"It's the most renewable, sustainable fibre in the world. And we need to be applauding that."
These words on wool come from Anne Rogers, the first female president of the Canterbury A&P Association.
She talked with Country Life as Christchurch hosted the 160th New Zealand Agricultural Show, the largest A&P show in Aotearoa.
Rogers has been instrumental in establishing a "wool zone" at the show saying she has floated the idea for three or four years.
This year is the inaugural year for the feature.
"We need to be able to educate people into all the ways that they can use wool in their lives from wool mats for weed prevention, to insulation, cosmetics, and shoes.
"There's somebody that's making a plastic alternative handle for knives, beautiful band-aids, and dressing material.
"There's just so many ways we can use wool and support our economy," Rogers explains.
The wool zone saw all elements of wool come to the Lister Stadium and Livestock Pavillion including the show's shearing and woolhandling chairperson James Dwyer.
Dwyer hosted a woolhandling competition which saw 900 hoggets come to town for two days of competition.
From there, current New Zealand team members, and those vying to make the team competed. It's part of a circuit of points that accumulate throughout the season.
While the event takes a lot of effort and time to pull off, Dwyer says when the public thinks it looks easy that's when they know they have done a good job.
"It's the most amount of work, but we just want people to see what a great industry it is, and the product that we're taking off the sheep for the farmers.
"We just can't do enough to try and promote it. And it's just the chance to be able to bring what we do into the city for the people to see. It's just amazing."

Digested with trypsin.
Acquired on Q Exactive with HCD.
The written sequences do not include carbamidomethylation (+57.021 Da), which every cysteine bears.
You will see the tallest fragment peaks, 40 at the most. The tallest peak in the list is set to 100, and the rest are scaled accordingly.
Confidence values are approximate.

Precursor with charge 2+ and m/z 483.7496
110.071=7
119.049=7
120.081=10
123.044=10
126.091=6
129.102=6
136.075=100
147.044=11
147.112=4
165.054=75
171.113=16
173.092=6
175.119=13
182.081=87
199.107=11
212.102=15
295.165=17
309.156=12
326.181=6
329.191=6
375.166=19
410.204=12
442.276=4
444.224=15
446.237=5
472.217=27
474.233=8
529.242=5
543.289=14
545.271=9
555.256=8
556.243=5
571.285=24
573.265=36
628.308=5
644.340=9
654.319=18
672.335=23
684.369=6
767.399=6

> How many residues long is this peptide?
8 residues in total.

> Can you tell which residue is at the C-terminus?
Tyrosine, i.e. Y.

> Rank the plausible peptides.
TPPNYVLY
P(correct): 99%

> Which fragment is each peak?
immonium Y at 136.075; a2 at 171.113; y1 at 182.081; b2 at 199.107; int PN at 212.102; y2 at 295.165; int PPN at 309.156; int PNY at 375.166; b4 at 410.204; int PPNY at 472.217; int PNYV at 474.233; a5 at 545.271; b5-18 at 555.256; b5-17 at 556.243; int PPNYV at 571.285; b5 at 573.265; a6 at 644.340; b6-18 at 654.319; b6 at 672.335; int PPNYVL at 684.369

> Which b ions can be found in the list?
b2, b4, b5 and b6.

Dwyer says those attending the show aren't always from a rural background and showcasing wool and how it is shorn helps to bridge the urban-rural divide.
"We're really fighting against a stigma that wool is a negative product, that it is bad.
"And [people are] even perpetrating the myth that an animal has to be killed for its wool to be removed, which is just a complete fabrication because it's the most sustainable product we can imagine.
"We give them a haircut every six for 12 months, they grow it again and you've got a great product to work with."
On the other side of the busy pavilion, several rows of crossbred sheep are on display.
Leaning over one of the sheep pens is a farmer and veteran Corriedale Breeder from North Canterbury, David 'Doc' Sidey.
Sidey shares it's the 205th day he has been to the show in his life - the first being in 1954.
"I'm genetically bought up to [loving sheep]. I'm three-quarter Scotch.
"My great grandfather was in boots and all and had a bit to do with founding the Corriedale breed and we followed that kind of tradition," Sidey says.
Sidey hopes more people come into the industry as in his years he has seen a dramatic decrease.
While looking at the Ram hogget display, Sidey makes a note that it's a breed display over an exhibitor display.
"Because we want to show the public what we've got between five different exhibitors, which is our lowest ever in my lifetime.
"I've been to the show when there was 359 Corriedale's here in 1959. Now we've got 50.
"And that's a fall off of showing sheep and not many young people coming through the system that are keen on all the time and effort."
Sidey maintains he must be a traditionalist, although he likes the people part of showing sheep, regardless of the breed.